Doc Pop: For that sample project, it’s web based. Do you know if that’s the same as the WordPress, I think it’s called, I don’t know if it’s the WordPress sandbox, but like the kind of online web version of WordPress where you can kind of try it out without actually hosting it. Are y’all using the same thing there?
Joe Fusco: So we don’t have any of the WordPress Playgrounds set up on our current site, but that is something that I’m personally looking at and I’ve been geeking out about too. So I have a Code Pen I could share after this, with a link that has the Faust WordPress plugin set up with GraphQL in the WordPress Playground.
So that’s definitely a quick way to check out the WordPress side of things.
Doc Pop: On the website that you were just mentioning, can people also find a link to the GitHub? Or should we give them a quick link for that as well?
Joe Fusco: Yeah, I can add a link to that, but yeah, GitHub is WPEngine.Faustjs, and that houses our NPM packages and the WordPress plugin, so come and check it out,
Doc Pop: We’re going to take one more quick break, and when we come back, we’re going to wrap up our conversation with Joe Fusco about Faust.Js, GraphQL, and Headless WordPress, so stay tuned right after this short break.
Doc Pop: Welcome back to Press This, a WordPress Community Podcast. I’m your host, Doc Pop. Today, we’re talking to Joe Fusco about Faust.js and some of the things that are coming. We’ve talked about the request for comments. We’ve talked about officially coming out of beta. We’ve talked about WordCamp US. And I guess the last thing I wanna ask Joe is I’m always curious when there’s new technology like this, if there’s ways for me to kind of see it in the wild.
Are there any good examples you can think of Faust.js being used in the wild for people to kind of play around with, or at least just hear about the story of how it’s being used.
Joe Fusco: Yeah, absolutely. So we’re really happy with the amount of adoption that Faust is getting so far. So much so that even WP Engine right now is utilizing Faust and hosted on our Atlas platform. So definitely check that out, see how blistering fast it is and yeah, it’s really cool.
On faustjs.org, we are planning to add a little showcase section that highlights some of those awesome sites that are currently using Faust. And yeah, one of those being our main site, WPEngine.com, on the Atlas platform as well.
You don’t need to be on WP Engine to use Faust. Just want to clarify that. It can be used with any sort of platform. But we do feel that Atlas is the best environment for Faust to kind of be hosted on.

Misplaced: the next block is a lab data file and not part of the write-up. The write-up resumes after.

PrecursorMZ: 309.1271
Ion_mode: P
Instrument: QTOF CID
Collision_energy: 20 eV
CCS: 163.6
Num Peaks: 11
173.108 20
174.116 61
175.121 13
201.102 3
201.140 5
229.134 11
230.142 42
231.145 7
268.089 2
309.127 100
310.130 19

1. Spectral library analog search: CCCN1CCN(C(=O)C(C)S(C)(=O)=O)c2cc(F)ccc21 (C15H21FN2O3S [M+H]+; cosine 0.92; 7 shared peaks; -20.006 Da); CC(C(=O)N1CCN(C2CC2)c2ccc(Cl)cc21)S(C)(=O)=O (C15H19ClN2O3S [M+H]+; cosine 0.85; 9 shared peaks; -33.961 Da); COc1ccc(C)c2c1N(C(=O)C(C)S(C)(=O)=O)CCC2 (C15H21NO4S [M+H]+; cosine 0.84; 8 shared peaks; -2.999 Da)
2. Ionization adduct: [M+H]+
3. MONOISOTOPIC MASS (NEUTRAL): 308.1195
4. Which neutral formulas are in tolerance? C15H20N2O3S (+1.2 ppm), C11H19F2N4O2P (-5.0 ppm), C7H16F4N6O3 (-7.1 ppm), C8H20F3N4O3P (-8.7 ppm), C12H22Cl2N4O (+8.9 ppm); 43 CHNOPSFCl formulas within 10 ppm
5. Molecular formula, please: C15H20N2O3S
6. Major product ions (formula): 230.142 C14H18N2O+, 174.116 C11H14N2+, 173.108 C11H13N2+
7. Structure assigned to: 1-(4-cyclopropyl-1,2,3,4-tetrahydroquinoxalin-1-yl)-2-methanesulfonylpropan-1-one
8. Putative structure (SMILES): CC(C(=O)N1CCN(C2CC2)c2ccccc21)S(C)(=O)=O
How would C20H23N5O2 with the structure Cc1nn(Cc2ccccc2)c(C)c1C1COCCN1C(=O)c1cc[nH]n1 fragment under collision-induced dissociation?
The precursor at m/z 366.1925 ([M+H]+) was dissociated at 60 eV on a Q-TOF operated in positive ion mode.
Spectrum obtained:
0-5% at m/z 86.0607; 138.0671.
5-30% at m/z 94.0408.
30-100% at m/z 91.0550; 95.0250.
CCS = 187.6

Doc Pop: And we didn’t talk about Atlas in particular. Do you want to quickly tie in the difference between like Atlas and Faust?
Joe Fusco: Yeah, so Atlas is WP Engine’s headless framework. So that’s like, if you want to host a WordPress site, and the Node side, the next step, Atlas is where you want to go. There’s also a bunch of other tools that are offered with that, such as Atlas Search. It’s pretty powerful, a lot of awesome features going into that and actively being developed.
Doc Pop: Well, that’s a great spot for us to wrap up this conversation with Joe Fusco. If you’d like to learn more about Faust.js, you can go to faustjs.org. You can also find them on GitHub. And I’m sure if you look around on Twitter and other places, you’ll be able to find people talking about it as well.
Doc Pop: Thanks for listening to Press This, a WordPress community podcast on WMR. Once again, my name’s Doc and you can follow my adventures with Torque magazine over on Twitter @thetorquemag or you can go to torquemag.io where we contribute tutorials and videos and interviews like this every day. So check out torquemag.io or follow us on Twitter. You can subscribe to Press This on Red Circle, iTunes, Spotify, or you can download it directly at wmr.fm each week. I’m your host Doctor Popular I support the WordPress community through my role at WP Engine. And I love to spotlight members of the community each and every week on Press This.